Watchmen the film is a great comic book adaptation, but it is not a good stand alone film.

If you happened to have not read the book or seen the movie yet and do not wished to be spoiled, please stop reading here.

But here's the ultimate catch: It's a great comic book adaptation up until the ending of the film. Early on when the movie was being hyped, spoiler sites warned that the ending was changed. I went ahead and spoiled myself and saw that, really quite predictably, the alien monster was gone and would be replaced by nuclear energy. This is not the problem I have with the ending. It actually makes a pretty good amount of sense. The alien represented an attack from the outside world, and an attack from Dr. Manhattan also represents an attack from the outside since he is now so far removed from humanity. It is quite plausible that both would have the same effect on the world's nations. The problems I have with the ending have everything to do with the characters reactions to this event.

The single most chilling panel in all of Watchmen, in my opinion, is when Ozymandias raises his arms in the air, smiling, tears in his eyes, screaming "I did it!" When reading I literally laughed one of my uncomfortable laughs I normally experience when people are fighting around me or yelling at me and I'm so uncomfortable I don't know what to do with myself. A person reacting with such joy after killing millions of people.. it horrifies you, and it also shows you just how committed this man is to what he believes. In the movie, we instead get him calmly explaining more justifications. I suppose in some way this could be considered chilling, but whether it's the dialogue or the way it's said, it just comes off to me like every other cliche villain in a movie before it. When he says "I've made myself feel every death.." I just can't say I believe him.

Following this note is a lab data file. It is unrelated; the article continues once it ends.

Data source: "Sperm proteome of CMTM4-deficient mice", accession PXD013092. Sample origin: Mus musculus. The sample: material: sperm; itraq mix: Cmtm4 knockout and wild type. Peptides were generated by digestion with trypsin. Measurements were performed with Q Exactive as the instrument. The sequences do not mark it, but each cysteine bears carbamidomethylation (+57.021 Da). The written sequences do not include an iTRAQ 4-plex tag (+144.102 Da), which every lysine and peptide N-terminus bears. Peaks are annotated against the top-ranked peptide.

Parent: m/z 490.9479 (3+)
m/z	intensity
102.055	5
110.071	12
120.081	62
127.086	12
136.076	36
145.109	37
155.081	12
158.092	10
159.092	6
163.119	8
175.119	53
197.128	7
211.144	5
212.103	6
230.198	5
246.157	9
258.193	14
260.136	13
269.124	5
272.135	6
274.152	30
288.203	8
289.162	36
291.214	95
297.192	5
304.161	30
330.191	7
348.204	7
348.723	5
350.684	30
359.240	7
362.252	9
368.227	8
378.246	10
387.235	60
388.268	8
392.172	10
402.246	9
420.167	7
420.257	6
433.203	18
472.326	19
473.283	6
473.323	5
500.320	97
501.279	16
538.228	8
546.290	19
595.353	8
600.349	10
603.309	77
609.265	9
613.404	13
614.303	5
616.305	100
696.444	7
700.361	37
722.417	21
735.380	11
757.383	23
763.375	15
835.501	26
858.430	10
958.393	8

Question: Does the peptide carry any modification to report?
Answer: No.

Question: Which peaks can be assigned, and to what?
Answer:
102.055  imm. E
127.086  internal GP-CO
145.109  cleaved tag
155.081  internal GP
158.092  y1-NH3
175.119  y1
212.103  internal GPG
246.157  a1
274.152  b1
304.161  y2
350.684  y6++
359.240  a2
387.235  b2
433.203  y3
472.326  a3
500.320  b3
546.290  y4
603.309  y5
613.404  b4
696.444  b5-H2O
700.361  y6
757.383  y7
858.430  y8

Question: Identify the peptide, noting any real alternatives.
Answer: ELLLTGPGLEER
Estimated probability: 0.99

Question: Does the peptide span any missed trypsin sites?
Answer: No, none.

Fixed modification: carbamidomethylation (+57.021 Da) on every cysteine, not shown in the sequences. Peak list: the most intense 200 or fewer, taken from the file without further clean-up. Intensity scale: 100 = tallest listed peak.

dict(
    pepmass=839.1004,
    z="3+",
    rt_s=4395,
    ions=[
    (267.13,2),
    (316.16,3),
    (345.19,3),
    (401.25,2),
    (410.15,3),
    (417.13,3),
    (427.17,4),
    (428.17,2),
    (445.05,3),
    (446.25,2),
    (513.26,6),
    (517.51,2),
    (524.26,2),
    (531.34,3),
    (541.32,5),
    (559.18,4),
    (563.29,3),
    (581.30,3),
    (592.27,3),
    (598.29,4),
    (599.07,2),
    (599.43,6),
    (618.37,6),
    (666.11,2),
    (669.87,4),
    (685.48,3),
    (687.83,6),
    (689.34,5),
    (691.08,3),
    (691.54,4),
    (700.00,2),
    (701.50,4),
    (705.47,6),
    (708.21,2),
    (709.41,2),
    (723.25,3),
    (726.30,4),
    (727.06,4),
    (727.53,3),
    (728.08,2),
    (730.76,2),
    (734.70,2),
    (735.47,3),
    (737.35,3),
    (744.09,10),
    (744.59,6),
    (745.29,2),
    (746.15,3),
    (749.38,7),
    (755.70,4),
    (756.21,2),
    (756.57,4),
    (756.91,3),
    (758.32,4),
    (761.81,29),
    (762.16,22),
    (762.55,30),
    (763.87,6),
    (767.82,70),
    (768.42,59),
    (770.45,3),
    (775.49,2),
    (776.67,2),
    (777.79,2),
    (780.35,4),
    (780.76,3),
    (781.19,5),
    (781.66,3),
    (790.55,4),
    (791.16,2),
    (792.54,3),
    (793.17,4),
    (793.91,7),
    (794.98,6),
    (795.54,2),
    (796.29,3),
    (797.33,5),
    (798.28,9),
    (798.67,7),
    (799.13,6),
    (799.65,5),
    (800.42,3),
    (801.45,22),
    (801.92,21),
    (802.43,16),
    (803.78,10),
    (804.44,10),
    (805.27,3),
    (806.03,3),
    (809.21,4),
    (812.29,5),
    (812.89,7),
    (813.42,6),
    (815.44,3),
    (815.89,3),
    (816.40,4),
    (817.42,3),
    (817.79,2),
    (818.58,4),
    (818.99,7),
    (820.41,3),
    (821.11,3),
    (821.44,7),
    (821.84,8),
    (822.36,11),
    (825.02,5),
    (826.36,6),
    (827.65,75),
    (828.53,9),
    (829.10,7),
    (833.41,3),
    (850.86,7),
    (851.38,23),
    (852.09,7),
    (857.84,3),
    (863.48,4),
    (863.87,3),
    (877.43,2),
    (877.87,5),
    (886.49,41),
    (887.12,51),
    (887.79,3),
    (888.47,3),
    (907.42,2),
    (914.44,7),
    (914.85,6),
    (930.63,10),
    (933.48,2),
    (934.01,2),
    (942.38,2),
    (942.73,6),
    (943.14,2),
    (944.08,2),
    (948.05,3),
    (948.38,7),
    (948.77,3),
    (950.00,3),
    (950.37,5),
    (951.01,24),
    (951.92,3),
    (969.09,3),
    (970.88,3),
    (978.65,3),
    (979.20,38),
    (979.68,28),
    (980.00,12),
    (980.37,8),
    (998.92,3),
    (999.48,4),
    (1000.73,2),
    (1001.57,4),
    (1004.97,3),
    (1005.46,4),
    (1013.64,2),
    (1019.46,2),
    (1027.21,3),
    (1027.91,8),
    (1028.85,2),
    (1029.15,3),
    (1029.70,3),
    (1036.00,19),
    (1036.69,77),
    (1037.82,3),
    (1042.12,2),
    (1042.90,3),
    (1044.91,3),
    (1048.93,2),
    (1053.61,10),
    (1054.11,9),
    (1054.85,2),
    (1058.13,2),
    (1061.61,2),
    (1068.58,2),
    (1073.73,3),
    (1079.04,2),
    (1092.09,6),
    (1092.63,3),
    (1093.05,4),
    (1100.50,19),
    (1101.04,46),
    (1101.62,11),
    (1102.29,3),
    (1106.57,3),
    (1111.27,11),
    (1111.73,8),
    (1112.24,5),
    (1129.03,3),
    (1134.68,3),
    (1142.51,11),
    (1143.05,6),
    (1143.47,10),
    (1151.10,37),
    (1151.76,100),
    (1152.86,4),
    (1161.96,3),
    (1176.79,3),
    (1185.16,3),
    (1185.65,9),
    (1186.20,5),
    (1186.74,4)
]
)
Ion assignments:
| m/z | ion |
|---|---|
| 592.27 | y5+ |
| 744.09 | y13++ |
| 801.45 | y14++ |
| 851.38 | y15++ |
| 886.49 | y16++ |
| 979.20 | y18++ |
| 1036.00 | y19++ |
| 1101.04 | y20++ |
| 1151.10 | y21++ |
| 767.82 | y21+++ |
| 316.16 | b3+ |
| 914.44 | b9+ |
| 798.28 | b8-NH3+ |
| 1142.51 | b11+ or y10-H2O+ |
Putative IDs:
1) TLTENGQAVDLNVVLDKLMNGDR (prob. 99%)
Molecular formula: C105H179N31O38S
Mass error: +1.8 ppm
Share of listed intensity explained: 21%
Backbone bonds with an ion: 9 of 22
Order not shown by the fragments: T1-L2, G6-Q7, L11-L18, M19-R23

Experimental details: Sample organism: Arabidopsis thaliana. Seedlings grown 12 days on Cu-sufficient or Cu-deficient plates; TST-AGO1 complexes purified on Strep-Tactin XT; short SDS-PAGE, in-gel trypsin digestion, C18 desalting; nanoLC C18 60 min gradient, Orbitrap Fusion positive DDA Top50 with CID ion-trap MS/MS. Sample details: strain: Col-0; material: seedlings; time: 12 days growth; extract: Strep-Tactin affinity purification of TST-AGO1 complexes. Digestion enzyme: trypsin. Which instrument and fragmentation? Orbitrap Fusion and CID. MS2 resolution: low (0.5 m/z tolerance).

It becomes worse as they completely change Dr. Manhattan's exit. So typical hollywood ending, giving the girl a kiss goodbye and then leaving to explore a brave new world. Not even a word to Veidt about what he's done, other than to convince the others to keep quiet about it. As someone's whose sense of justice falls more in line with Rorschach's than any of the other characters, one of the key panels at the end to me is when Veidt asks Dr. Manhattan if he did the right thing in the end, and Dr. Manhattan replies "Nothing ever ends" before disappearing. They attempt to touch on this by having Dan and Laurie discuss it in the following scene, but to me it's all about seeing Veidt's face fall when the "omnipotent" man tells him.